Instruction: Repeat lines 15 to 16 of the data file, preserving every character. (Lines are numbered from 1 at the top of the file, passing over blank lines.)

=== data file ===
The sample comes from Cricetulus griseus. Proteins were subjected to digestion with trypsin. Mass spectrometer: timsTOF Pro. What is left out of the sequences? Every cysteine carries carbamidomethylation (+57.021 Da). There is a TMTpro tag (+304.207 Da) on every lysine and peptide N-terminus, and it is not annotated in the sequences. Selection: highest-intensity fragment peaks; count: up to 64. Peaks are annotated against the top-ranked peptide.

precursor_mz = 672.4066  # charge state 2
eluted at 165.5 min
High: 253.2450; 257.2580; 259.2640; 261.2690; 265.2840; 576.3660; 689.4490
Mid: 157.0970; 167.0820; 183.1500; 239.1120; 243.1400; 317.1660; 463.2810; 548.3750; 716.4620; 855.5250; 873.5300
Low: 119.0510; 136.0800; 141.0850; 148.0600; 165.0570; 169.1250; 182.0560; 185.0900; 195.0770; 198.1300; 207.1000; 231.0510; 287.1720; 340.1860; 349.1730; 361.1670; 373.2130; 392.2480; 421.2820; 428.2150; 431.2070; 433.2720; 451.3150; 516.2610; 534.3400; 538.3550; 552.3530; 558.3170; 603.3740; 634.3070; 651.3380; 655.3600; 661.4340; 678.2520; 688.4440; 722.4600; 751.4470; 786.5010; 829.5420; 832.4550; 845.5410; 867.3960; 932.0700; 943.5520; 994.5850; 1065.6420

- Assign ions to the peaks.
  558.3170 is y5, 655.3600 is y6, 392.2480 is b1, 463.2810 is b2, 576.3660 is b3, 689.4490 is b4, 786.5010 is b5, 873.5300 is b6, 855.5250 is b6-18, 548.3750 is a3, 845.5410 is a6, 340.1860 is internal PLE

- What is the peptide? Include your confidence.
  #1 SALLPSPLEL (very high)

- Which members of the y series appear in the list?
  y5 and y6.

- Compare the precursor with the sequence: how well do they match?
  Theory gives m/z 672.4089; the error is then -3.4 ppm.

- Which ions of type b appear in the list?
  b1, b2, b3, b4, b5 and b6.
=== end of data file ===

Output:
- Which ions of type b appear in the list?
  b1, b2, b3, b4, b5 and b6.